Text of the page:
Old Production Takes From an Old Guy

700 MHz: The End is Here

In case you’ve spent the last few years hiding in a faraday cage, you are probably aware that the FCC has sold off the 700 MHz spectrum (from 698 MHz-806MHz), analog TV has come to an end and wireless mics are no longer allowed in the 700 MHz band as of June 12. As in June 12, 2010.

As I said, you probably know that, but if you don’t here’s what it means. If you have any wireless mics in your facility that are tuned anywhere between 698-806 MHz, you need to shut them down as of Saturday. The FCC has said that they will be looking for violators and will fine you pretty heavily if you are caught. They will be doing this because some big companies paid big bucks for chunks of that spectrum and they expect to have it all to themselves. Also, some of that air space is going to public safety equipment and they don’t want any interference.

In all fairness, it’s unlikely that a wireless mic inside a church broadcasting at 50 mW will cause interference to a public safety base station (100+ W), a mobile radio (50-100W) or even a portable (5-10W). Still, you don’t want to chance it. Is your leadership not yet convinced they need to power those old mics down? Read them this

“Operation of wireless microphones in violation of these rules may subject the user to substantial monetary forfeitures, in rem arrest action against the offending radio equipment and criminal sanctions, including imprisonment. Because any operation in violation of these rules creates a danger of interference to important radio communications services and may subject the operator to severe penalties, this advisory emphasizes the importance of complying strictly with these legal requirements.”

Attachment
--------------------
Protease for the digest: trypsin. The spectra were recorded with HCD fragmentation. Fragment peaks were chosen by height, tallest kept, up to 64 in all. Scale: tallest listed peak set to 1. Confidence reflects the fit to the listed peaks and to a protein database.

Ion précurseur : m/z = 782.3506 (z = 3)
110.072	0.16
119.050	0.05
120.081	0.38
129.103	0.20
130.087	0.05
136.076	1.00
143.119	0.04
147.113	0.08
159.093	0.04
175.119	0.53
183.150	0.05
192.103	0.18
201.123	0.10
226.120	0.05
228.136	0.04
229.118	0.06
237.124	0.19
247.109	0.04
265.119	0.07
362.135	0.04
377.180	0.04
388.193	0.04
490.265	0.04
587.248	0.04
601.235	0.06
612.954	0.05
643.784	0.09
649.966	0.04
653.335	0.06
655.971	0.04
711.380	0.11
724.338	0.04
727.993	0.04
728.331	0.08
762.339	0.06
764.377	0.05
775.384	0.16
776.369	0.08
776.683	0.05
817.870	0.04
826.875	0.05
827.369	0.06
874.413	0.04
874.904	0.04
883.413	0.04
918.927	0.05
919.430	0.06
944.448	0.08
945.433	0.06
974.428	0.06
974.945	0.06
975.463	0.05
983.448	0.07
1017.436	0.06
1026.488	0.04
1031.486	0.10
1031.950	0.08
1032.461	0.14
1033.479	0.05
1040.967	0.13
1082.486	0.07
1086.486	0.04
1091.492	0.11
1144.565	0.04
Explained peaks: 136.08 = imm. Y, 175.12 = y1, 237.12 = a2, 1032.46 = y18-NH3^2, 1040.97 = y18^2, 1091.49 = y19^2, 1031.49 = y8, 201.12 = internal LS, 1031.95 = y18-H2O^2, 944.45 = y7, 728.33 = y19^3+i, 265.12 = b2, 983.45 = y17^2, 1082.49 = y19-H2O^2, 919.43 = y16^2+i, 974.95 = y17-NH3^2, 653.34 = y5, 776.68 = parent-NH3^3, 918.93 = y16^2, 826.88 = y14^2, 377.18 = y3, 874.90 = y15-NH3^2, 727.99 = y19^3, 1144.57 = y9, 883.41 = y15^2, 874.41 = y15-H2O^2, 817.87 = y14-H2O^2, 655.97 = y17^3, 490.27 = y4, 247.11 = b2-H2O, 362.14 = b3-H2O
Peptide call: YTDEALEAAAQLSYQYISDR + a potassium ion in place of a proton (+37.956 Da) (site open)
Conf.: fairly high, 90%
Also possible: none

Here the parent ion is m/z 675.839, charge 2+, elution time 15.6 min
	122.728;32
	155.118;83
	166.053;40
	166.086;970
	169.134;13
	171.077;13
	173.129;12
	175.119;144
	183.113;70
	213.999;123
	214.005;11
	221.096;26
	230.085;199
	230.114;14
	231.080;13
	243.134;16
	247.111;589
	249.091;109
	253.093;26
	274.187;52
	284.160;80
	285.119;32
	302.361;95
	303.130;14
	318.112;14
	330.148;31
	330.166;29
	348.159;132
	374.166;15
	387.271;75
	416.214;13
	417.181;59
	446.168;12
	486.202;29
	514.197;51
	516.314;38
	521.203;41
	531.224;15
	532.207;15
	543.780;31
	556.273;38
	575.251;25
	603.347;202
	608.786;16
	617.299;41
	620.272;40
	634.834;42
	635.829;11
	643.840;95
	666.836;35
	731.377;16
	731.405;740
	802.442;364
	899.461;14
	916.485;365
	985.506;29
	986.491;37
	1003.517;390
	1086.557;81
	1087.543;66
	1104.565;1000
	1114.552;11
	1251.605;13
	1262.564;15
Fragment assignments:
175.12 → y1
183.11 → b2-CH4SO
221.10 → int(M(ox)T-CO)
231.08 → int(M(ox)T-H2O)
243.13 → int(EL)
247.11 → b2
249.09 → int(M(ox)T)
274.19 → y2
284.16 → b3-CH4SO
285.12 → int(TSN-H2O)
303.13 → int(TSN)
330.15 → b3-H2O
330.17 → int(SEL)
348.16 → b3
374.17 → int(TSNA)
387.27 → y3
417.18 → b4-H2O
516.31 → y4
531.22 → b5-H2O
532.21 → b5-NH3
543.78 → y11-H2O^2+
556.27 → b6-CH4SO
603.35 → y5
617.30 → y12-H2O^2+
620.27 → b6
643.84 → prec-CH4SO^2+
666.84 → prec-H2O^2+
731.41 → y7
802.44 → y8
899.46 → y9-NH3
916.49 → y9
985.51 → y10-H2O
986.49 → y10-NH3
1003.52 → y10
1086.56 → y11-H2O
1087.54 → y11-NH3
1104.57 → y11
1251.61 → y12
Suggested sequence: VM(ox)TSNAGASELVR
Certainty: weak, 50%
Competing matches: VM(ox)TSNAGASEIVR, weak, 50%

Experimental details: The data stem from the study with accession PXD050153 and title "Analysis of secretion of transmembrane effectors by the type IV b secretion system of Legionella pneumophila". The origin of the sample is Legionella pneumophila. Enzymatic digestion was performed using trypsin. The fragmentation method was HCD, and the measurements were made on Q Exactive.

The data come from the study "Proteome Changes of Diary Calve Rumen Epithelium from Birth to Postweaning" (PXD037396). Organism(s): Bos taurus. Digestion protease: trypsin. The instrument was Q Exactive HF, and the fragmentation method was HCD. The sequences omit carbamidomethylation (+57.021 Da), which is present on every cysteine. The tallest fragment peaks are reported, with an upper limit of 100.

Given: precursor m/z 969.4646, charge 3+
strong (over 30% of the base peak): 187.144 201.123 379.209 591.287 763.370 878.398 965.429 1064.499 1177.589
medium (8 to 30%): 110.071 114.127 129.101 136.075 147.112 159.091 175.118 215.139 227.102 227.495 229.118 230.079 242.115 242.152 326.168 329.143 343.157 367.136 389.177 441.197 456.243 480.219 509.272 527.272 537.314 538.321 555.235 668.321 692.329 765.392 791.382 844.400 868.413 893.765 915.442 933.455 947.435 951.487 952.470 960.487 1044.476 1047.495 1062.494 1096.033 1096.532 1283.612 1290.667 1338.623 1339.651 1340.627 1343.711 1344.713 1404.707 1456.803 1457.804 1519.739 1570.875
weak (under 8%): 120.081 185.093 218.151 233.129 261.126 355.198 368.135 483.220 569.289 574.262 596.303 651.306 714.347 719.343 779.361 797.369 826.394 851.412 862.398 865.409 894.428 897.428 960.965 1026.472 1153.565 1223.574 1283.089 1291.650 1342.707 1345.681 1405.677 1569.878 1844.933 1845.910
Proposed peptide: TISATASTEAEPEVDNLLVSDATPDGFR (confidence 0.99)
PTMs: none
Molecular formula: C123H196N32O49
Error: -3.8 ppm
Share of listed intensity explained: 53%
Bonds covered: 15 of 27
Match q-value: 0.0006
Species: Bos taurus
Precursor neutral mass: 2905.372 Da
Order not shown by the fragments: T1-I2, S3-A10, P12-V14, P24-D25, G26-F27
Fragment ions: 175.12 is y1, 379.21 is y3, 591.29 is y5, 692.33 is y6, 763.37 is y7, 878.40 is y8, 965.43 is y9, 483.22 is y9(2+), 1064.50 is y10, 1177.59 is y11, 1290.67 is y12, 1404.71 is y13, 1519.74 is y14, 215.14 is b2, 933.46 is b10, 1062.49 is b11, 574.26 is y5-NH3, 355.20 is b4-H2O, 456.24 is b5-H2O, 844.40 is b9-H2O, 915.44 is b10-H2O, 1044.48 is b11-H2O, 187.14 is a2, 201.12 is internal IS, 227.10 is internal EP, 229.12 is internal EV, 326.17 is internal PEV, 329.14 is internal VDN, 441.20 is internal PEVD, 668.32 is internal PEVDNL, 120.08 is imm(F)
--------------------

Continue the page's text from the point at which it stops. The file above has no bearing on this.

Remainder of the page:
That’s from the FCC website, and I’d say they’re serious about this stuff. Also, Sennheiser and Shure continue to offer rebates on trading in your gear through June 30. Don’t say I didn’t warn you.

5 Comments

  1. mattphelps@matthew-phelps.com

    “Don’t say I didn’t warn you.”

    My words exactly.

    My last church had no problem replacing their mics (they were failing anyway, we replaced them with some Sennheiser G2s), but my current church came up with every excuse in the book to not replace their three $80 each Nady mics that were running in a public safety spectrum. They finally replaced them (with the cheapest A-Ts you can get) a few months after one of the systems quit.

    The problem is this church is extremely resistant to change, which is why I’m again looking for a new church.

  2. mattphelps@matthew-phelps.com

    “Don’t say I didn’t warn you.”

    My words exactly.

    My last church had no problem replacing their mics (they were failing anyway, we replaced them with some Sennheiser G2s), but my current church came up with every excuse in the book to not replace their three $80 each Nady mics that were running in a public safety spectrum. They finally replaced them (with the cheapest A-Ts you can get) a few months after one of the systems quit.

    The problem is this church is extremely resistant to change, which is why I’m again looking for a new church.

  3. Tweets that mention ChurchTech

    […] This post was mentioned on Twitter by Chris Rouse ?, Jonathan Jones. Jonathan Jones said: If your church is still using wireless equipment in the 700 MHz band, THE END IS HERE. http://is.gd/cK9xs // via @mikesessler […]

  4. autumn56@yahoo.com

    “Don’t say I didn’t warn you.”

    My words exactly.

    My last church had no problem replacing their mics (they were failing anyway, we replaced them with some Sennheiser G2s), but my current church came up with every excuse in the book to not replace their three $80 each Nady mics that were running in a public safety spectrum. They finally replaced them (with the cheapest A-Ts you can get) a few months after one of the systems quit.

    The problem is this church is extremely resistant to change, which is why I’m again looking for a new church.

  5. autumn56@yahoo.com

    “Don’t say I didn’t warn you.”

    My words exactly.

    My last church had no problem replacing their mics (they were failing anyway, we replaced them with some Sennheiser G2s), but my current church came up with every excuse in the book to not replace their three $80 each Nady mics that were running in a public safety spectrum. They finally replaced them (with the cheapest A-Ts you can get) a few months after one of the systems quit.

    The problem is this church is extremely resistant to change, which is why I’m again looking for a new church.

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